Introducing a group of young musicians at Carnegie Hall last week, Danny Glover made it clear that performer and listener alike were there to call for peace.
“Music tears down the walls of misunderstanding,” he said on the eve of the General Debate of the 70th Session of the United Nations General Assembly, which took place between September 28 and October 6.
Music is a unifying force, an art form that everyone understands regardless of language or country, said Glover, noting that more than 100 musicians from more than 70 countries were part of the International Youth Philharmonic Orchestra, created by the New York-based Turken Foundation. Even though many of them did not speak each other’s language, they would make perfect harmony under the guidance of conductor Jose Luis Gomez.
“We have many armed conflicts around the world…people are fleeing their homes and dying,” Glover said. “But the more contact with life, the more compassion for life around us.”
Echoing the thoughts of Pope Francis who had just completed his first visit to the U.S., Glover asked the audience to remember other people’s pain. “With young musicians from Iran to Israel to Russia, the philharmonic shows that peace can overcome.”
The musicians, aged 18 to 26, played a program by composers Shostakovich (Festive Overture), Mendelssohn (Violen Concerto) and Faruk Kanca (Turken Foundation Symphonic Suite of Voices of the World).
Much of the Suite of Voices contained suspenseful, heart-racing sounds serving as a metaphor for our perilous times. Notes echoed shrieking, feet sneaking around so as to hide, running, and clapping — so as to say, “Hurry Up!”
It was a strong message to the world’s leaders to act swiftly.
While foreign dignitaries grappled with world problems at the UN, business executives met on the other side of town for Advertising Week to discuss issues affecting their industry. Several themes echoed those being discussed at the city’s other humanitarian gatherings.
“Music is an emotional sherpa,” said Pandora CMO Simon Fleming-Wood during an hour-long session at the Times Center entitled. “Millennials listen to it four hours a day, and it is the most talked-about topic among them.”
He added: Music provides a connective power not only to each other but to humanity.”
Spotify CMO Seth Farbman shared the stage with Fleming-Wood in a lively and candid exchange on their respective business models and growth plans for connecting the world via music. “Music is how you badge yourself,” said Spotify CMO Seth Farbman. “It gives you a voice and point of view.”
The World’s Most Important Campaign
A Friday afternoon session entitled, The World’s Most Important Campaign, served as Advertising Week’s grand finale and certainly came full circle.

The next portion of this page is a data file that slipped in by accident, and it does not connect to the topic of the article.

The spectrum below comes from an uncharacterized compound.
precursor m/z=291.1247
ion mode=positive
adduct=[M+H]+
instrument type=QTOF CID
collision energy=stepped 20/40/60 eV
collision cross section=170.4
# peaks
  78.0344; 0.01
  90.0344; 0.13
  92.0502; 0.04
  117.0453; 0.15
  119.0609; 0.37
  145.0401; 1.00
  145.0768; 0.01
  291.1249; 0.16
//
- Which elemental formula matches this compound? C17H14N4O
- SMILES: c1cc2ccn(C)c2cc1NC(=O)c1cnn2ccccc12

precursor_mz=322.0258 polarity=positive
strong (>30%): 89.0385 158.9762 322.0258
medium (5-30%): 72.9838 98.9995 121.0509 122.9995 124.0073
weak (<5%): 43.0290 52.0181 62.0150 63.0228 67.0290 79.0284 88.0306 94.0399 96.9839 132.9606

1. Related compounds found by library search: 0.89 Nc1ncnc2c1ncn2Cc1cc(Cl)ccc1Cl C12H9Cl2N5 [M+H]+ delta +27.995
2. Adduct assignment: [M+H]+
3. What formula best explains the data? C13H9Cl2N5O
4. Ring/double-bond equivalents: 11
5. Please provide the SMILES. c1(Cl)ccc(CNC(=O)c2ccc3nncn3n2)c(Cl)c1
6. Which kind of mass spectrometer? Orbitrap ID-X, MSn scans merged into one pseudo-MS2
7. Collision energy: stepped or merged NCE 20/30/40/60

Daniel Thomas, director of communications for the UN General Assembly; Jason Hall, CEO of of ad agency Mekanism; and other ad executives discussed a 15-year global campaign launching in January to support The 17 Global Goals for Sustainable Development. The campaign seeks to engage volunteers and organizations around the world to meet goals such as ending injustice and poverty, and providing universal access to clean water by 2030.
The campaign features music as a battle cry for good. Love Song to the Earth, featuring Sir Paul McCartney, Jon Bon Jovi and UN Ambassador Angelique Kidjo “reminds us to take care of the things we love,” according to the UN website.
Co-writer Natasha Bedingfield said: “Many people turn a blind eye arguing that everything is ok environmentally. The song reminds us that having ownership of our world means taking care of it. With this song we wanted to talk about the environment in a way that would help people feel empowered to do something rather than be paralyzed by fear.”
Out of Brooklyn: Love Song to Free Expression
Likewise, an American-British-French team has come together around words, art and music to support Article 19 of the U.N. General Assembly’s Universal Declaration of Human Rights, which states:
“Everyone has the right to freedom of opinion and expression; this right includes freedom to hold opinions without interference and to seek, receive and impart information and ideas through any media and regardless of frontiers.”
Our support for this right is manifested in the e-magazine Creativity Is Risky: Free Speech in a Charlie Hebdo World as a tribute to the 11 French journalists murdered in January by two Al Qaeda terrorists for their political cartoons. The interactive and multimedia work also celebrates the fundamental right through the healing power of music.
Accompanying the magazine is a video featuring “Here With You” by Brooklyn resident and singer-songwriter Chaz Langley.
We hope you will enjoy and share it to support our Free Speech Movement.
As Glover said in closing the Carnegie Hall performance, “Leave this evening with our minds and hearts on global peace.”